With the COVID-19 pandemic still raging on, many companies have shifted to a remote worker model out of necessity. But even as things start to return to normal, it’s likely that remote workers are here to stay in some capacity. So what are your options? Should you continue working from home? Or would a hybrid or remote work arrangement be better suited to your needs?

Working from HomeMan working from home with laptop wearing shirt, tie and pajama pants

Working from home is exactly what it sounds like – you work from the comfort of your own home, with no need to commute into an office.


The biggest advantage of working from home is that you can create your own schedule and work environment. If you’re someone who thrives on flexibility and hates being tied down to a 9-5, then being a remote worker is definitely the way to go. Additionally, working from home can save you a lot of money on things like gas, coffee, and business attire.


One of the biggest challenges of working from home is creating boundaries between your personal and professional life. It can be all too easy to start working early in the morning and then find yourself still working late into the night because you never left “the office.” Additionally, being a remote worker can be isolating and lonely, which can lead to feelings of disconnection and isolation over time.

Hybrid Working

Hybrid working is a mix of remote and in-person work. For example, you might work from home three days a week and come into the office for two days.


Hybrid working gives you the best of both worlds – the flexibility of working from home with the social interaction of coming into an office. If you find that you miss being around other people or need more structure in your day-to-day life, then hybrid working might be a good option for you.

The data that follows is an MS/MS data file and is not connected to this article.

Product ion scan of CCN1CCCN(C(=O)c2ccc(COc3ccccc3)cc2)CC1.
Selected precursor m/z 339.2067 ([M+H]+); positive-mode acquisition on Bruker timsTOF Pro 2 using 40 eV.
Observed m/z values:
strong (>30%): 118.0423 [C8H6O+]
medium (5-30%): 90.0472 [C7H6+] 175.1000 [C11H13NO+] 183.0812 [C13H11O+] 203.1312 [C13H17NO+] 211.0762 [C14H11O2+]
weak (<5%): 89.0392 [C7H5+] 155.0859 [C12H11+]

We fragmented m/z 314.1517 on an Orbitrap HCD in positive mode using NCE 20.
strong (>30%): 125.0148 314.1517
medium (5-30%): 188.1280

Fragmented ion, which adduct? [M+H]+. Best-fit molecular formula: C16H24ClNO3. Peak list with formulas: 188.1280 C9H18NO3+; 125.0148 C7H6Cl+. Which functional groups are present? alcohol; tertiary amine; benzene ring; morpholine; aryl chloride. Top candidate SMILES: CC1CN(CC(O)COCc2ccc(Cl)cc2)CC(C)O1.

The biggest downside of hybrid working is that it can be difficult to find a balance that works for both you and your employer. For example, if you want to work from home four days a week but your employer only wants you in the office two days a week, that can lead to some tension. Additionally, depending on your industry, there may not be enough work available to justify coming into the office even part-time.

Working RemoteRemote worker using their laptop poolside while on vacation

Working remotely means that you never have to come into an office – you can live anywhere in the world and work as long as you have an internet connection.


The biggest advantage of being a remote worker is that it gives you complete freedom when it comes to where and when you work. If you want to take a three-month trip around Europe but still keep your job, no problem! All you need is an internet connection and a computer. Additionally, remote workers can often enjoy a more relaxed attitude when it comes to dress code and hours worked per day.


One major downside of being a remote worker is that it can be very isolating – after all, there’s no watercooler chat when everyone is spread out across different time zones! Additionally, if something goes wrong with your internet connection or computer, it can be difficult (and sometimes impossible) to get help right away since there’s no IT department on site.

When it comes to deciding on which works best for you, it just depends on your personal needs. If you value flexibility and freedom above all else, then working from home or remotely might be the way to go. But if you find that isolation starts to set in after a while or miss having face-to-face interactions with colleagues, then hybrid working might be a better fit. Talk to your employer about what arrangement would work best for both of you and give each option a try until you find what feels right!

VOC Associates

Looking to learn more about being a remote worker and how to make the most of your career? Check out the latest articles from VOC Associates! Our professional development resources will help you make the most of your career – no matter where you are or what you’re doing.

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